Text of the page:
Artists I have worked with:



Exhibition Archive





Drawings on Micaground and black gesso on paper. (oil stick, oil pastel, pencil, paint marker & graphite), 66 x 100.5 cm

In 2002, John Lyall exhibited his suite of drawings entitled "A Moa, A Math, A Mount". The title of the exhibition referred to a series of words, a sequence, also a pun for those trained in Latin to solve.

MOA - Lyall has had a long interest in adoption and adaptation. He himself is an expatriate. An Australian now living and working in New Zealand. He says, "here in the Southern Hemisphere we have great flightless birds: - Moas, Emus, Ostriches. Some extinct, others not. In the act of coming to NZ I came to a place where some birds walk and the only endemic land mammals fly. I came by jumbo! The lost Moa is a lost voice., that through our acceptance of loss we sometimes make the lost iconic. The Moa has become an icon, the extinct fauna as a valorised gap".

MATHS - Nigel Clark wrote, "John Lyall's three-dimensional renditions of mathematical equations explore (the) interface between the scientific and aesthetic realms. The equation, which conventionally inhabits an imaginary two-dimensional space - the epitome of scientific abstraction - has been given substance, and in the process has been drawn into the space once reserved for aesthetic expression."

Lyall notes, "lots of people think Maths is difficult and ugly and that we widely misuse it. I am talking about a history of an engagement with mathematical curves & beauty. The circle is the dominant curve, the default curve, a dumb curve. This body of work deals with some really elegant curves." Lyall himself has constructed equations in picket fencing and demolition wood.

MOUNT - "Mountains" - John says, "read the book!" The coffee table rendition of our beautiful country. "A country which constructs its corporate marketing as "100% pure NZ" (yes it is a set of postage stamps as well), and we have that legend Sir Edmund Hillary. So it is construction - this is to appeal to adventure tourists & eco-tourists. Constructing National Identity for the external consumer rather than the citizen."

To understand his work is perhaps as curator Allan Smith has written, "The understanding of the shifting antipodean position is implicit in (Lyall's) work "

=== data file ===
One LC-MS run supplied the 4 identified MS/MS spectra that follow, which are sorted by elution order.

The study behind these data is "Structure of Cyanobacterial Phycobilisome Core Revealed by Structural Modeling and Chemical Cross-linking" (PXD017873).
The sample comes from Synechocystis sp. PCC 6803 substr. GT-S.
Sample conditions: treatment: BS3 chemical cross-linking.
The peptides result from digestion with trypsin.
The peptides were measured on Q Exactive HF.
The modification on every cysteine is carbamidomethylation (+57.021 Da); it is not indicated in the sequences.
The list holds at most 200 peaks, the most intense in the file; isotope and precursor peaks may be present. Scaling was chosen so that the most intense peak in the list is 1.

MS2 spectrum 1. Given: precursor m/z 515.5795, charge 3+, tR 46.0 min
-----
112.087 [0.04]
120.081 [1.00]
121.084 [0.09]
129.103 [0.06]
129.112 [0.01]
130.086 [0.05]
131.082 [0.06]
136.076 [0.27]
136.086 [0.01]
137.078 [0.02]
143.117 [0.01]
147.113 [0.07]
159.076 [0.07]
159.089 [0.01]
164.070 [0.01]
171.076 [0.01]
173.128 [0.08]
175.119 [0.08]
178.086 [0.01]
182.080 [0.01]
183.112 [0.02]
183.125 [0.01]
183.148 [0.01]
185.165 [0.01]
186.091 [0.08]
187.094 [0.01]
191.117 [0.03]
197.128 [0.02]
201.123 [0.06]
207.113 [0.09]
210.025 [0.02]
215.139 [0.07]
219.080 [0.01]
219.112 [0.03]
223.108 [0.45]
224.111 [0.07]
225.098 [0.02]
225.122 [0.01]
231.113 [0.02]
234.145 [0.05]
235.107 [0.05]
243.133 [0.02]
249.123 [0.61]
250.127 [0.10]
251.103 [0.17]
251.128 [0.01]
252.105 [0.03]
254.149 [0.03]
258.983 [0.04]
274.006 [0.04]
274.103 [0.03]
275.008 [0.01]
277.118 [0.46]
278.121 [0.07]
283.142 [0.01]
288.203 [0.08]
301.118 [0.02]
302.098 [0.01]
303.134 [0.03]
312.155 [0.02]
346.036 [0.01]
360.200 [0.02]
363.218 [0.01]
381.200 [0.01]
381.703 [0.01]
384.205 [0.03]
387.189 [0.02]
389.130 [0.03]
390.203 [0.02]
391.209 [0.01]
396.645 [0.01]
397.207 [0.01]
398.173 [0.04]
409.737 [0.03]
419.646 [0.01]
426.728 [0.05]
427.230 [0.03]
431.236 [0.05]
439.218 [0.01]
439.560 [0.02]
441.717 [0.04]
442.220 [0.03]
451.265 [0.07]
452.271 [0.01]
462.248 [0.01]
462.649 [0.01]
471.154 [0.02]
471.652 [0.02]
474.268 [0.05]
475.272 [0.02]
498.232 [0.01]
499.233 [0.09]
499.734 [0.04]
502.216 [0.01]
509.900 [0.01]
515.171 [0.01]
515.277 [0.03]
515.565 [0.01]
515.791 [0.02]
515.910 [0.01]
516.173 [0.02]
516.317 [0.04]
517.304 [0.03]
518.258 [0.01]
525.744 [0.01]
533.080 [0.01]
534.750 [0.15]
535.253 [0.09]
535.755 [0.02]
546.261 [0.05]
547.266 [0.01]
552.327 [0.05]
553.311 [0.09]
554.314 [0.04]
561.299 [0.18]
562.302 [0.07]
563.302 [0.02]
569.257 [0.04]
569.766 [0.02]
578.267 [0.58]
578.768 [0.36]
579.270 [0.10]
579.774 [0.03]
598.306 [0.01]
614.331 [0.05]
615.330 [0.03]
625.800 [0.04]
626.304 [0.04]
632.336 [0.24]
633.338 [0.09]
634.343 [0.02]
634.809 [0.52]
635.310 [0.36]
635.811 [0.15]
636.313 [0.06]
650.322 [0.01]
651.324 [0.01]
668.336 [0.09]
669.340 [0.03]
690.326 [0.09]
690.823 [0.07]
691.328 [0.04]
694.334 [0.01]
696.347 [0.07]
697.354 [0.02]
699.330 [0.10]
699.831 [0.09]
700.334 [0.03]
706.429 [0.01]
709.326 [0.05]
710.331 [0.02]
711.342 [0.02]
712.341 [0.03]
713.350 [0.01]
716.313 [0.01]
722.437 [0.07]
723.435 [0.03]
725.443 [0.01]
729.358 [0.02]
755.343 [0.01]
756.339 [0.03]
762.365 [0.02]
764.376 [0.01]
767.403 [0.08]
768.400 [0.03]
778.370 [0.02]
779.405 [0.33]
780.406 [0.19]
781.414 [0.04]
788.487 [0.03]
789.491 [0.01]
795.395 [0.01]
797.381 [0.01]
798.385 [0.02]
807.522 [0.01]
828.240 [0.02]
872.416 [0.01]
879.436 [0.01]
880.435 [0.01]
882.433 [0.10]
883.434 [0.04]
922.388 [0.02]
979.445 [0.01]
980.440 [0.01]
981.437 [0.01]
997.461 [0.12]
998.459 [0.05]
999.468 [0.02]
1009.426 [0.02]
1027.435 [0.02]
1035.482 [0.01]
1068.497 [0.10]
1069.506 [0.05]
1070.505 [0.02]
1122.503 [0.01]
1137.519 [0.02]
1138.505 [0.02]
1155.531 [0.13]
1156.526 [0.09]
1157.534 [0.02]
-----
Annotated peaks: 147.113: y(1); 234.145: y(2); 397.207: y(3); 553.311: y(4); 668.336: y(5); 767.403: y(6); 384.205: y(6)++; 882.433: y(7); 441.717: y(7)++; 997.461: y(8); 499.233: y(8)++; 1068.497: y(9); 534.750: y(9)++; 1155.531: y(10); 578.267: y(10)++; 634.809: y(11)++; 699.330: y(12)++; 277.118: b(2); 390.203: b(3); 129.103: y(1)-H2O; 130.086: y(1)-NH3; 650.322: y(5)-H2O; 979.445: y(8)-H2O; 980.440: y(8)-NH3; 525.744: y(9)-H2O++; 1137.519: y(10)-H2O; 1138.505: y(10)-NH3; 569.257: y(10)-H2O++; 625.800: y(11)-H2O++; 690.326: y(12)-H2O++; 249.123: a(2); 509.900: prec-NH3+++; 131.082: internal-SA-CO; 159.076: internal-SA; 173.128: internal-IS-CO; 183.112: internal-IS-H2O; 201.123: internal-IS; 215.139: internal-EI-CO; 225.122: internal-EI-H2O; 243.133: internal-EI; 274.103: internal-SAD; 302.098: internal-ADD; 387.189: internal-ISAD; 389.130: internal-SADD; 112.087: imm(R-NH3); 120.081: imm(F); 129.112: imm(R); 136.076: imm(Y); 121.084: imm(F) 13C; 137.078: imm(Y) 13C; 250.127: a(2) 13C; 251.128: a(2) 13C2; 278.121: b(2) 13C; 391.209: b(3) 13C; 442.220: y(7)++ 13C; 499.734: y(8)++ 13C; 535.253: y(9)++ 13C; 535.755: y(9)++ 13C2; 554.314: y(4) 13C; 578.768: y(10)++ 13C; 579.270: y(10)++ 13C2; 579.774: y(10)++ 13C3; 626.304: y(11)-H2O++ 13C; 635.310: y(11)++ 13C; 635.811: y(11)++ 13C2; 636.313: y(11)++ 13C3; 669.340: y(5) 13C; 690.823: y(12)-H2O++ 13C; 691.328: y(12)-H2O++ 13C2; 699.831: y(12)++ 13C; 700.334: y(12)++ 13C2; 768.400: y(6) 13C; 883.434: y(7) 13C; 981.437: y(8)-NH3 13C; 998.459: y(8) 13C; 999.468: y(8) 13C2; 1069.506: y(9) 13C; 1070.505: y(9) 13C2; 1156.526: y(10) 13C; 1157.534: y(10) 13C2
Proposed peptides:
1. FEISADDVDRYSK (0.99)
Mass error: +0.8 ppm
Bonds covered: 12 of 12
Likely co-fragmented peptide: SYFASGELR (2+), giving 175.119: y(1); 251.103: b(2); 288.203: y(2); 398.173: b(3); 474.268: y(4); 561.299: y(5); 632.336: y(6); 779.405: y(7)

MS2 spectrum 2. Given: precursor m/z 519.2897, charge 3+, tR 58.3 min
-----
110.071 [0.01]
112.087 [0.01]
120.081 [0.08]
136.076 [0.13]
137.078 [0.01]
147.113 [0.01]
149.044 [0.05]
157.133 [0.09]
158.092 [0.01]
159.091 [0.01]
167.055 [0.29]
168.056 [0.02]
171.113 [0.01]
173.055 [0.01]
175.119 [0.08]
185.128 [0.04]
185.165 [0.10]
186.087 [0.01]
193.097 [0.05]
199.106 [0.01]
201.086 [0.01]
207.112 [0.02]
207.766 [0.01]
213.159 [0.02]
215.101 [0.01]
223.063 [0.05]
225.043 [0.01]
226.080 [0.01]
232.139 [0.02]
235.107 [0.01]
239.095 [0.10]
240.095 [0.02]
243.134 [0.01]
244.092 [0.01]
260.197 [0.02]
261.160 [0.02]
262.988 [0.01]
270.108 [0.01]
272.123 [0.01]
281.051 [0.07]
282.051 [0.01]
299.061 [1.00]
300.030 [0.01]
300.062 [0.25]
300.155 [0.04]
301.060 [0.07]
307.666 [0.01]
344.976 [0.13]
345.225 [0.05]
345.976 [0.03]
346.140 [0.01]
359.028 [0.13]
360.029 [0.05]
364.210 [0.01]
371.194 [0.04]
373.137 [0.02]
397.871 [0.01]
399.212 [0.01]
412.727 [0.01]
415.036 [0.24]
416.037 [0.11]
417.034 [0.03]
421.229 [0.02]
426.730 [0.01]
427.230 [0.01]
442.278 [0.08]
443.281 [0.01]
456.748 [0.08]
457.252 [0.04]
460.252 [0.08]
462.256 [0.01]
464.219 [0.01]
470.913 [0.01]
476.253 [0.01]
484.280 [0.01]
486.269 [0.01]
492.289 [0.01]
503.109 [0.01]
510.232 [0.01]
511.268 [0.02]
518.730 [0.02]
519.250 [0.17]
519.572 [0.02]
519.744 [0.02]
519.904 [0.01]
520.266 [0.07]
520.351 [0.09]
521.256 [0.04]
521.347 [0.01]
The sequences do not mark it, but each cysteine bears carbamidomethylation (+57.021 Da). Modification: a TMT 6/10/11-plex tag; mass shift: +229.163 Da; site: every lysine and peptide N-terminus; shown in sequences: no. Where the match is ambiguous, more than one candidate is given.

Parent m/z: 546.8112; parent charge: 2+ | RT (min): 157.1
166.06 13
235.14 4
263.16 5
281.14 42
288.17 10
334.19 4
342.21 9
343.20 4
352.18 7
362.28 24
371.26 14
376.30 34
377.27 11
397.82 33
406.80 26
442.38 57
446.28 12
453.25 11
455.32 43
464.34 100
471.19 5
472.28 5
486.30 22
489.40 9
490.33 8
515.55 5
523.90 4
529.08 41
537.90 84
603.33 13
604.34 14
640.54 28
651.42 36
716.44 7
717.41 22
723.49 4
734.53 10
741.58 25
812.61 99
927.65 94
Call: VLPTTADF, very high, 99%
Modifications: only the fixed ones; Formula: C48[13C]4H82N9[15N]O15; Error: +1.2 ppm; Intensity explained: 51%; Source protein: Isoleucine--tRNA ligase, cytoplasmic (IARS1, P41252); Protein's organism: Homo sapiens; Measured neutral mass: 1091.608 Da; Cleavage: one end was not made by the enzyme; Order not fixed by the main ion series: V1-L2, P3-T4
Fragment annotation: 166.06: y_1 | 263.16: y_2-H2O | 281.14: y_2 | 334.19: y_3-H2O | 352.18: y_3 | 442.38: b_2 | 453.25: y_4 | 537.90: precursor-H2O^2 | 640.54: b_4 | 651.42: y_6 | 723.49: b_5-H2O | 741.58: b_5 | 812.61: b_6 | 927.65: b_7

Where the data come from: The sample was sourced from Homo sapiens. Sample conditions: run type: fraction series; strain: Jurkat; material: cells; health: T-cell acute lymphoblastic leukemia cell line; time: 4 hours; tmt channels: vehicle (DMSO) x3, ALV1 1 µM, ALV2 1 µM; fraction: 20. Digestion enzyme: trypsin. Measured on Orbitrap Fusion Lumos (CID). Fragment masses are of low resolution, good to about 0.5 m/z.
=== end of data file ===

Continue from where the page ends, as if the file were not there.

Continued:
A strong body of work, a selection of which was acquired by Te Papa Tongarewa, Wellington for their collection.


: JANUARY 2012

Jan Nigro Fault lines, Rotorua wash on paper, 380 x 445 mm, signed & dated 56.

In the early 1950's Jan Nigro returned to New Zealand after what can be only described as both successful and important years for the young artist in Sydney and Melbourne, Australia. In Australia she had been invited to join the leading contemporary art societies and the National Gallery of Victoria acquired her work for their collection.

Returning with her husband, Gerry and young son, they moved to Rotorua and settled in the Nigro family bach at Kawaha Point. The bach would be home for the young couple until they could afford to build their own. Nigro had three further children whilst in Rotorua, and acknowledges she missed the "painting life in Melbourne." Nigro though has always been a determined woman and set about to continue her art practice. She records in her autobiography that "The Daily Post reported that there was a local art society, newly established by Dr Stanley Wallis, at the Queen Elizabeth Hospital". Here she met and became long term friends with Jessie Lewis, Zoe Ireland, both of whom had studied at Elam and also Melvin Day and his wife Oroya.

Nigro and Ireland were both active members of the Rotorua Art Society, organising events and exhibitions. They would also team up on the weekends to go painting . ".....we scrambled, laden with art materials, over the thermal landscape of Rotorua, disappearing into fault lines. .."

These two stunning watercolours date from this time and illustrate Nigro's confident ability with their broad strokes that capture the forms and her assured choice of colour.

Rare examples of abstract work in Nigro's oeuvre- they are well worth viewing.

Jan Nigro Fault lines, Rotorua wash on paper, signed & dated 56.



My art practice is located in a strategy of fabricational ploys directed, principally, towards physical, sculptural outcomes, ranging discursively across drawing, object making and installation. Research informing my projects encompasses such concerns as site, models, diagrams, science and gardens
. - Paul Cullen.

One Metre 1997 is a suite of small table top or wall works developed literally from one metre rulers. In 1998 they developed into Building Sculptures, small wall mounted works. By 2004 they had morphed into Untitled Rulers. The exploration of the form continues but Cullen now maintains the measurement structure of 0 - 100 cm. The more recent variation of his ruler works are the Ruler Reductions, where the rule is now penetrated by holes.

These small yet complex sculptures which operate on many levels are both playful and provocative.

Available as individual works, priced from $350 each.
They also work well clustered in a group.

Click here for more information about Paul Cullen.